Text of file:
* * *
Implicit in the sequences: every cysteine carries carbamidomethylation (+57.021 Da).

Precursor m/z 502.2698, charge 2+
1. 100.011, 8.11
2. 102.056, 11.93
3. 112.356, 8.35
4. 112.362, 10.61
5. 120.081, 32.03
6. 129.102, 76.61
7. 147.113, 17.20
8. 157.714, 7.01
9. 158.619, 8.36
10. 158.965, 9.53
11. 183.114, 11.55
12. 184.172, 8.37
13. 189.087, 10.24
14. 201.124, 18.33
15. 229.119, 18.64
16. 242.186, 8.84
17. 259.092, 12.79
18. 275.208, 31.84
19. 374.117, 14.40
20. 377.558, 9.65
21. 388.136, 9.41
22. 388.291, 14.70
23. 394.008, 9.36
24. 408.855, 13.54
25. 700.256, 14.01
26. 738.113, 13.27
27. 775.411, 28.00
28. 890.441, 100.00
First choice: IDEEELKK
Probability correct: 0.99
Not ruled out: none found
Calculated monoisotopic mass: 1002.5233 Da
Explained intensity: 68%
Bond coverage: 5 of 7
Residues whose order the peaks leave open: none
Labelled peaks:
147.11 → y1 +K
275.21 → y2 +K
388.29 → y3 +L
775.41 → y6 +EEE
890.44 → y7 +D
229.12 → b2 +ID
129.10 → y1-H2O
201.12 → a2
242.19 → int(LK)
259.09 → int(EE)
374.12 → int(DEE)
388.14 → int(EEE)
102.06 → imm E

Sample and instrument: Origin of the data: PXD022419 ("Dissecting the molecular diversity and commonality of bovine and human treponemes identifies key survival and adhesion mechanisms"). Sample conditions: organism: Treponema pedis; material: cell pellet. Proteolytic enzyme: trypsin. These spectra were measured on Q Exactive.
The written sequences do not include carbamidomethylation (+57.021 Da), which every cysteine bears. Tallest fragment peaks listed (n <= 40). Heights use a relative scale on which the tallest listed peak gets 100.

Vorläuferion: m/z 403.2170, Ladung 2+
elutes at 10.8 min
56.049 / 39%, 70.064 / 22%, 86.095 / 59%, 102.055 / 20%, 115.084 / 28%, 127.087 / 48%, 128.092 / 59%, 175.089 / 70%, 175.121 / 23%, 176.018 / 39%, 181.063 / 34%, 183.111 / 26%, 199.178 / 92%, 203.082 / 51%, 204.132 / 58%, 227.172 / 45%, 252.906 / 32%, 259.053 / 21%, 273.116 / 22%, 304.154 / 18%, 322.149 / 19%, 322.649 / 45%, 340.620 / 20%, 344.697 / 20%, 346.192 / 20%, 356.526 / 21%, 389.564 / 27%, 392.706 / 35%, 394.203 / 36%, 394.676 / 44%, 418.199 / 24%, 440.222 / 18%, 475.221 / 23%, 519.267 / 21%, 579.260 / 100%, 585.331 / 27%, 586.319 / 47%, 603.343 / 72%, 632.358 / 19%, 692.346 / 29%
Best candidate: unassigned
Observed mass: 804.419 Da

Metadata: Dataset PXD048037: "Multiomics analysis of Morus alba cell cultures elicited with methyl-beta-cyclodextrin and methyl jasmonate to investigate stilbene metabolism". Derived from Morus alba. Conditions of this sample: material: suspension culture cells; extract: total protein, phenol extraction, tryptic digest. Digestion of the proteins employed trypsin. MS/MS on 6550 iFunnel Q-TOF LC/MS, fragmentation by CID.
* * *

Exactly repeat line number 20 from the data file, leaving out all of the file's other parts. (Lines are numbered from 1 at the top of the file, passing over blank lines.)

18. 275.208, 31.84